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It is early February and the weather is too spring to be true at the Obed in Eastern Tennessee. We warm up on steep jugs, clipping bolts and arriving at bomber chains. Then, in a futile attempt to sample the thuggy local style, we choose Solstice (5.12), a vertical face to a 90-degree ceiling. Permadraws dangle from the roof but not the face. We will have to toprope the first half of the climb or else do some nightmare tramming to retrieve our draws down low.
While we rest between burns, a local appears. Friendly and supportive, she chirps, “Oh, you’re getting on Solstice! That’s my project! It’s too bad it sucks to clean. They came and rebolted the route, and then didn’t replace the permadraws on the lower half. I’m not sure why …. ”
I pause before responding, “Who are they?”
I’ll admit it, I’ve used the word many times myself: They. They need to replace these bolts. They ought to do trail work. They should fix that anchor. They need to install a bathroom. After climbing for five years, I have only now started realize who they might be.
Unfortunately, I’m not alone. How many of us put much thought into these matters? With climbing comes a culture of dirtbagging, of selfishness, of living on the cheap in order to fund the next trip, and with that an implicit nod to taking handouts. The draws are already hanging? Awesome. Someone put in new anchors? Too cool. The stewardship event is offering free breakfast? Incredible—I’ll stop by the food table before I ditch the trail day for my project.
Climbing is growing. Bolts are getting older and trails more eroded. Our public lands are threatened. At the time of publication, congressmen in Utah have been trying to reverse Obama’s national-monument designation for the Bears Ears region (a 1.9-million-acre swath of land that includes Indian Creek), handing the land over to private companies. Think gas exploration, mining, road development, and motorized vehicles, not rock art, quiet canyons, and splitter sandstone cracks. In the last few years, our sport has been all across the media: the Dawn Wall circus, the Freerider free solo, the Olympics, Ashima and Coca-Cola. In 2017, climbers can no longer hide in our vans and free campgrounds, do a few pitches, come back to camp, and hope no one bothers us.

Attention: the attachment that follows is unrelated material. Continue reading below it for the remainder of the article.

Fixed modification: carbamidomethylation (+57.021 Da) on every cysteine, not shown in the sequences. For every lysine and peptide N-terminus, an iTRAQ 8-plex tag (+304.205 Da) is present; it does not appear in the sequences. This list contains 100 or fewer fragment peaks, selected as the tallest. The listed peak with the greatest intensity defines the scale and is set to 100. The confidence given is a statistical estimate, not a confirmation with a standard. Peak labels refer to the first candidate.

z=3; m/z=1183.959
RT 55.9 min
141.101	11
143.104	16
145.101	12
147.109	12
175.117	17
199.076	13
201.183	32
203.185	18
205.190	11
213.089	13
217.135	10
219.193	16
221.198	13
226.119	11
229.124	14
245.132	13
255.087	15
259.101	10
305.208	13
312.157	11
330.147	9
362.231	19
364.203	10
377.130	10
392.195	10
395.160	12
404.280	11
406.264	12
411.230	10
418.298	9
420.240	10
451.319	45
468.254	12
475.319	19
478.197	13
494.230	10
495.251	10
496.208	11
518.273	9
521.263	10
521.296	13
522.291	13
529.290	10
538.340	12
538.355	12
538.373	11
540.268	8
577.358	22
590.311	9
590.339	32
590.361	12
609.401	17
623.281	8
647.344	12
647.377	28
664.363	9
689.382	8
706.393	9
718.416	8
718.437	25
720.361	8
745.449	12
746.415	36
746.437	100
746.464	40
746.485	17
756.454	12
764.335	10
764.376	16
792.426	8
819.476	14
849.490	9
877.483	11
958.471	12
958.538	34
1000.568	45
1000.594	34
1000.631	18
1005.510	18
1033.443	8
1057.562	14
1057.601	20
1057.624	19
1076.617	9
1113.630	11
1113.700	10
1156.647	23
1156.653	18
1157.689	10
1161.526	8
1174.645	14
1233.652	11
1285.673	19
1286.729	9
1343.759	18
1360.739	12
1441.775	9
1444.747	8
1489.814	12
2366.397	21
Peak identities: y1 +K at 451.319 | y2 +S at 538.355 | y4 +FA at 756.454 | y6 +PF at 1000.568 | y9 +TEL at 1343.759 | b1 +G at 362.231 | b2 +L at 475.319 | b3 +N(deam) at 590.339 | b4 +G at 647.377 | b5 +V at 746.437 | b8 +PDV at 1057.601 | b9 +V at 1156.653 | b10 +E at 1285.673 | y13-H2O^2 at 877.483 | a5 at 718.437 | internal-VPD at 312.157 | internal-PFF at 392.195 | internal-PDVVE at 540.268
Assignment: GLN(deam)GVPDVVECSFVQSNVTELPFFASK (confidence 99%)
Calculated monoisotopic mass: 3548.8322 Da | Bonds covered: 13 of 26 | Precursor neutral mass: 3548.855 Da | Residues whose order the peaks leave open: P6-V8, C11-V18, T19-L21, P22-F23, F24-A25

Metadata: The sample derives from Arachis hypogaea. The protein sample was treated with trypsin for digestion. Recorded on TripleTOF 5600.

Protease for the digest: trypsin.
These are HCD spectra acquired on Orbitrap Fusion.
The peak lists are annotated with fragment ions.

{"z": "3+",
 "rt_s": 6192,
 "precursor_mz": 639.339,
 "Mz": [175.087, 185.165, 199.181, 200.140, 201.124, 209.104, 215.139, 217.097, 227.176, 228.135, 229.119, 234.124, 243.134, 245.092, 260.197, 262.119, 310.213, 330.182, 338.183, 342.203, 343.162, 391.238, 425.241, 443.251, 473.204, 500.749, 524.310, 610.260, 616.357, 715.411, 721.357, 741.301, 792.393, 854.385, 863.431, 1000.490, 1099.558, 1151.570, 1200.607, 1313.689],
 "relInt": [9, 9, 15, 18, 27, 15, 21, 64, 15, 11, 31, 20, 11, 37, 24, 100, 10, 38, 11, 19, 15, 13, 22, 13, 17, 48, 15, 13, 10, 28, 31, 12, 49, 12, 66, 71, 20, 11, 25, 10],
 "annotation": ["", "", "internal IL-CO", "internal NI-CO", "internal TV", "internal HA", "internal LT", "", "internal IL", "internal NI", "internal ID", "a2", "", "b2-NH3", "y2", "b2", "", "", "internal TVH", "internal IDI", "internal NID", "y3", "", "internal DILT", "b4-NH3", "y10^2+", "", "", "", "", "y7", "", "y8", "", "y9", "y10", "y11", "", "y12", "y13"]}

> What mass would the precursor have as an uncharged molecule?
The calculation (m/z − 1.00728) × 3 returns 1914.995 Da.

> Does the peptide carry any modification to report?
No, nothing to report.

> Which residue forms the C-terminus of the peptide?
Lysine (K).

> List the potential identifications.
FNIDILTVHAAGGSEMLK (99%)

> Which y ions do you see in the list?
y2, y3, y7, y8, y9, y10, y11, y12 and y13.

At the same time, the climbing community is still small enough that individual action can effect change. We have the ability to embody a vision of democracy, and organizations like the Access Fund and its local affiliates exist for this reason. And yet we’re struggling to catch on; it’s all too easy to spot issues and complain, thinking that someone (they) isn’t doing their job.
This article presents a picture of the small, growing minority of climbers working to keep crags open, trails navigable, and routes safe. They are climbers like you and me: the computer engineer, the 5.14 climber, the under-the-radar local; the community organizer, the dad, the wandering soul; the guy who couldn’t see the need and not meet it, the social butterfly, the woman too stoked to not get involved. All six climbers profiled here share one common trait—they have all realized that community only works if each individual takes ownership. They have all asked, “If I don’t do it, who will?”
Ben Scott is proof that you can have a family, work a full-time job, send 5.14, and volunteer on the board of your local climbers’ coalition. Scott has been president of the Northern Colorado Climbers’ Coalition (NCCC) for seven years now, and has helped the Fort Collins climbing community blossom with new routes, free guidebooks, climbing and stewardship events, established trails, and shiny, new hardware. Read profile.